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The ALIGN Directive


The ALIGN directive is used to specify that certain data objects are to be mapped in the same way as certain other data objects. Operations between aligned data objects are likely to be more efficient than operations between data objects that are not known to be aligned (because two objects that are aligned are intended to be mapped to the same abstract processor). The ALIGN directive is designed to make it particularly easy to specify explicit mappings for all the elements of an array at once. While objects can be aligned in some cases through careful use of matching DISTRIBUTE directives, ALIGN is more general and frequently more convenient.

The ALIGN directive may appear only in the specification-part of a scoping unit and can contain only a specification-expr as a subscript or in a subscript-triplet.

The syntax of ALIGN is as follows:

H313 align-directiveis ALIGN alignee align-directive-stuff
H314 align-directive-stuffis ( align-source-list ) align-with-clause
H315 align-attribute-stuffis [ ( align-source-list ) ] align-with-clause
H316 aligneeis object-name
H317 align-source is :
or *
or align-dummy
H318 align-dummyis scalar-int-variable

Note that the possibility of an ALIGN directive of the form

!HPF$ ALIGN align-attribute-stuff :: alignee-list
is covered by syntax rule H301 for a combined-directive.

The statement form of an ALIGN directive may be considered an abbreviation of an attributed form hat happens to mention only one alignee:

!HPF$ ALIGN alignee ( align-source-list ) WITH align-spec
is equivalent to
!HPF$ ALIGN ( align-source-list ) WITH align-spec :: alignee

If the align-source-list is omitted from the attributed form and the alignees are not scalar, the align-source-list is assumed to consist of a parenthesized list of ":" entries, equal in number to the rank of the alignees. Similarly, if the align-subscript-list is omitted from the align-spec in either form, it is assumed to consist of a parenthesized list of ":" entries, equal in number to the rank of the align-target. So the directive

!HPF$ ALIGN WITH B :: A1, A2, A3
!HPF$ ALIGN (:,:) WITH B(:,:) :: A1, A2, A3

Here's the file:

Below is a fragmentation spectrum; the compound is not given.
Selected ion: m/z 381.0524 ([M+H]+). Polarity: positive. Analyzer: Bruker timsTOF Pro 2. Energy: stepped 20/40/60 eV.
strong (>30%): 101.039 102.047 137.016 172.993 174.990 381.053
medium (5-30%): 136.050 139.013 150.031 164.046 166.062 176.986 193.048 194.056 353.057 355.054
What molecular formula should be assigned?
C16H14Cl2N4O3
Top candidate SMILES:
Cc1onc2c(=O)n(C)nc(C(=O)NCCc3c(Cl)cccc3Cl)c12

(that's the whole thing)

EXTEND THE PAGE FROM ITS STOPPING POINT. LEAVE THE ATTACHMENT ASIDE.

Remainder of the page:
which in turn means the same as
!HPF$ ALIGN A1(:,:) WITH B(:,:)
!HPF$ ALIGN A2(:,:) WITH B(:,:)
!HPF$ ALIGN A3(:,:) WITH B(:,:)
because an attributed-form directive that mentions more than one alignee is equivalent to a series of identical directives, one for each alignee; all alignees must have the same rank. With this understanding, we will assume below, for the sake of simplifying the description, that an ALIGN directive has a single alignee.

Each align-source corresponds to one axis of the alignee, and is specified as either ``:'' or ``*'' or a dummy variable:

The WITH clause of an ALIGN has the following syntax:

H319 align-with-clauseis WITH align-spec
H320 align-specis align-target [ ( align-subscript-list ) ]
or * align-target [ ( align-subscript-list ) ]
H321 align-targetis object-name
or template-name
H322 align-subscriptis int-expr
or align-subscript-use
or subscript-triplet
or *
H323 align-subscript-useis [ [ int-level-two-expr ] add-op ]
or align-subscript-use add-op int-add-operand
H324 align-add-operandis [ int-add-operand * ] align-primary
or align-add-operand * int-mult-operand
H325 align-primaryis align-dummy
or ( align-subscript-use )
H326 int-add-operandis add-operand
H327 int-mult-operandis mult-operand
H328 int-level-two-expris level-2-expr

The full syntax is given here for completeness. However, some of the forms are discussed only in Section 4. These ``interprocedural'' forms are those using the second option of rule H320 (containing the * form).

The syntax rules for an align-subscript-use take account of operator precedence issues, but the basic idea is simple: an align-subscript-use is intended to be a linear (more precisely: affine) function of a single occurrence of an align-dummy.

For example, the following align-subscript-use expressions are valid, assuming that each of J, K, and M is an align-dummy and N is not an align-dummy:


The following expressions are not valid align-subscript-use expressions:


The align-spec must contain exactly as many subscript-triplets as the number of colons (``:'') appearing in the align-source-list. These are matched up in corresponding left-to-right order, ignoring, for this purpose, any align-source that is not a colon and any align-subscript that is not a subscript-triplet. Consider a dimension of the alignee for which a colon appears as an align-source and let the lower and upper bounds of that dimension be LA and UA. Let the corresponding subscript triplet be LT:UT:ST or its equivalent. Then the colon could be replaced by a new, as-yet-unused dummy variable, say J, and the subscript triplet by the expression (J-LA)*ST+LT without affecting the mapping specified by the directive. However, the colon form additionaly requires that the axes must conform, which means that

max(0,UA-LA+1) = max(0,[(UT-LT+1)/ST])
must be true. (This is entirely analogous to the treatment of array assignment.)

To simplify the remainder of the discussion, we assume that every colon in the align-source-list has been replaced by new dummy variables in exactly the fashion just described, and that every ``*'' in the align-source-list has likewise been replaced by an otherwise unused dummy variable. For example,

!HPF$ ALIGN A(:,*,K,:,:,*) WITH B(31:,:,K+3,20:100:3)
may be transformed into its equivalent